Sunday, September 20, 2015

The Allure of a Mystery Series

Panel at 2015 Left Coast Crime

One of my great pleasures of mystery fan conferences such as Malice Domestic and Left Coast Crime is the opportunity to talk with a wide variety of readers. When I get to chatting with a reader I usually ask about favorite authors to compare notes. After a while I’ll ask about how they approach series.

Writers and publishers like series because of the long-tail effect: if someone reads one book in the series and enjoys it, chances are good they’ll read another in the series, and another and another. Each new addition to the series not only has the potential to sell to fans, but bring in new readers who will ultimately want to read the entire series.

A couple of years ago my better half, Jan, and I were attending Malice Domestic. We wanted to read all of the books nominated for Best Contemporary Novel. Jan discovered that Julia Spencer-Fleming’s Through the Evil Days was part of a series. Rather than just read that book, Jan wanted to read the entire eight books in order. So she blitz read her way through the series in about two months’ time (while reading the other new-to-her books as well).

It turns out Jan is not alone. A significant percentage of people I’ve talked are like her. (I wish I had kept an accurate account so I could tell you the exact percentage.) They strongly prefer to read series novels in order—some so much so that they will not read a series out-of-order! Can you imagine how long it would take a reader new to Sue Grafton to catch up on Kinsey Milhone and the now twenty-four alphabet books starting with A is for Alibi and ending currently ending with X? Not going to happen, right?

Well consider these Kindle Book rankings for Grafton’s series (early morning 9/4/15):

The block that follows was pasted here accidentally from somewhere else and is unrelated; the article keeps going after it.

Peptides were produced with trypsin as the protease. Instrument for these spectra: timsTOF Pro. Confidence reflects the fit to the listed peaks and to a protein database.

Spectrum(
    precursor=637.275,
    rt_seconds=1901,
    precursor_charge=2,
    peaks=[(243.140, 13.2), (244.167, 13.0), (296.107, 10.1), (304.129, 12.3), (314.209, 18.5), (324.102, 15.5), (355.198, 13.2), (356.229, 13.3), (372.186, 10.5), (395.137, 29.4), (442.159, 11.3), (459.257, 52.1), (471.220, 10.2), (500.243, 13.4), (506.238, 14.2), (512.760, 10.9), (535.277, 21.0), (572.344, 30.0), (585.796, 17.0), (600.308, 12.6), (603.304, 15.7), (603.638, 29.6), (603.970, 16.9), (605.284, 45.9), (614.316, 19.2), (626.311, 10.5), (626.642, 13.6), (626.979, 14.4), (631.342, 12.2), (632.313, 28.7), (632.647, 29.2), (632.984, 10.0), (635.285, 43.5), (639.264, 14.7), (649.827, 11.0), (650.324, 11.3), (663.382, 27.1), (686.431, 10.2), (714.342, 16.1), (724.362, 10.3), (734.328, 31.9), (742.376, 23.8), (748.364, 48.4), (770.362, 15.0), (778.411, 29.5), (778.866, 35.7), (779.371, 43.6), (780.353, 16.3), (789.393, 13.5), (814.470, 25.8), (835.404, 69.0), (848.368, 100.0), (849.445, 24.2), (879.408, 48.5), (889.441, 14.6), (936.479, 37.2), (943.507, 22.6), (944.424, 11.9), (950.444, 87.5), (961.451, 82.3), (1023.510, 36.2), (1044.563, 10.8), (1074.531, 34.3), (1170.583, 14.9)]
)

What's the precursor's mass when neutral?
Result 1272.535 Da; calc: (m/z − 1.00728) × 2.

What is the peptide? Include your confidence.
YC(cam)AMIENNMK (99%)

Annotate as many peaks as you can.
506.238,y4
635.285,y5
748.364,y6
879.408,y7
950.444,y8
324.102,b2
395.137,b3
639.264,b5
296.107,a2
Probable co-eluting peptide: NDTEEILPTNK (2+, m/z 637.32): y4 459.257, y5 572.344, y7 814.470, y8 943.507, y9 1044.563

X -- #19
W is for Wasted -- #1,603
V is for Vengeance -- #4,603
U is for Undertow -- #8,886
T is for Trespass -- #9,164
C is for Corpse – #7,685
B is for Burglar -- #6,760
A is for Alibi -- #3,137

Not only does Grafton have a top twenty hit two and a half weeks after its release, she has seven other books in the top 10,000 Kindle sellers: the previous three and the first three. People are catching up if they’ve missed a few books, and people are starting at the beginning. This long tail is why publishers like successful series.

To allow that piling on effect, publishing contracts were (and often still are) for three books.

And the three-book contracts are, I suspect, why I have found another phenomena amongst many mystery readers. They won’t start reading a series unless there are a sufficient number of books published. The oft-stated reason goes something like “I don’t want to fall in love with an author and then have to wait a year for the next book.”

When presented with the Catch 22 situation that if no one buys the first books in a series, there won’t be more books, the next response is something like, “I want to make sure the series will be there.” Particularly with small presses and self-publishing they don’t want to invest in a character for only one or two books. From my sampling of folks, those with this attitude often require a minimum of three books, and preferably four or five in a series, before they will become interested.

So, two questions for you, dear readers:

(1) Do you prefer reading series in order? If so, must you start at the beginning, or do you read the most recent and then if you enjoyed it go back and start from the beginning?

(2) Do you have a required minimum number of published books before you’ll start reading a series, and if so how many?

For those of you who want at least three, my Seamus McCree novels are now eligible for your consideration. You can read them in order: Ant Farm, Bad Policy, and Cabin Fever. (Notice I subtly stole the alphabet idea from Sue Grafton?) For those who want at least four, I promise Doubtful Relations will be published in 2016.